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Burmese migrants protested outside the office of a “broker agency” in Mae Sot on Monday after paying exorbitant rates for fraudulent documents that later led to their arrest.
According to the protestors, in March a group of 45 Burmese migrants in Mae Sot paid 12,000 baht each to an agent known only as “Charlie”, who took them to Chiang Mai to apply for temporary passports.
Once in the northern Thai capital, the migrants were arrested for filing counterfeit paperwork.
“The [agent] promised us the passports and took us to [Chiang Mai], with all the necessary paperwork,” said one of the migrants joining the protest during an interview with DVB.
“But when we got there, we were arrested by the police – they said, ‘we don’t want to see your faces again. You aren’t here legally and the [paperwork] is fake’.”
Thirty-nine of the migrants were released after four days in detention and later returned to Mae Sot.
On Monday, the group staged a protest in front of the agent’s office calling for the release of the remaining six migrants who are still incarcerated. The migrants also demanded refunds if their temporary passports are not granted to them.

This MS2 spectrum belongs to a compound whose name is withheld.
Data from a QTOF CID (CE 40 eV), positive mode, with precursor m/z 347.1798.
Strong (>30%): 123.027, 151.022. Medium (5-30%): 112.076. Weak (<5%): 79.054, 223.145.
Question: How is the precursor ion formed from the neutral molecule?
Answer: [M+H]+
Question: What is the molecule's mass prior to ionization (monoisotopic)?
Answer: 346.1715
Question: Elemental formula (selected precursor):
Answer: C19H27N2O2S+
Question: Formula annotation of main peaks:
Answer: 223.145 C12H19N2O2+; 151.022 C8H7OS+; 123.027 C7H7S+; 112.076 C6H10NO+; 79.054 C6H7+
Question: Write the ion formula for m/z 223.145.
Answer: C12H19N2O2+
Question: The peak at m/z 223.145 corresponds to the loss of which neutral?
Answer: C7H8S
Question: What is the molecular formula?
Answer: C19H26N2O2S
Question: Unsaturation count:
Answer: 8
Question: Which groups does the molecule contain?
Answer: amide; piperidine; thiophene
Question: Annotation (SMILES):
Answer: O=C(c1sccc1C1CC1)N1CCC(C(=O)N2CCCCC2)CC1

“And now the [agent] said he will only give us back 8000 Baht each,” said the migrant.
According to the Charlie, he had no intention of coercing the group and claimed to have completed the procedure numerous times for migrants in Thailand.
“I have sent four groups before and they didn’t get arrested – just this group now,” said the agent.
Following the protest, the agent agreed promised to deliver their passports by 19 June.
“Now we are going to sign an agreement [to wait until 19 June] and we will wait and see whether we’ll get the passports or not,” said the migrant interviewed by DVB.
Due to mass corruption and bureaucratic failures on both sides of the border, migrants are often coerced and extorted by “agents” while trying to secure the necessary legal documents and find work in Thailand.
Migrants in Thailand make up an estimated five percent of the county’s workforce, and provide a vital source of labour for low-skilled industries. Up to three million people, or about 80 percent, are estimated to come from Burma, and are forced to live a quasi-legal existence that leaves them vulnerable to exploitation.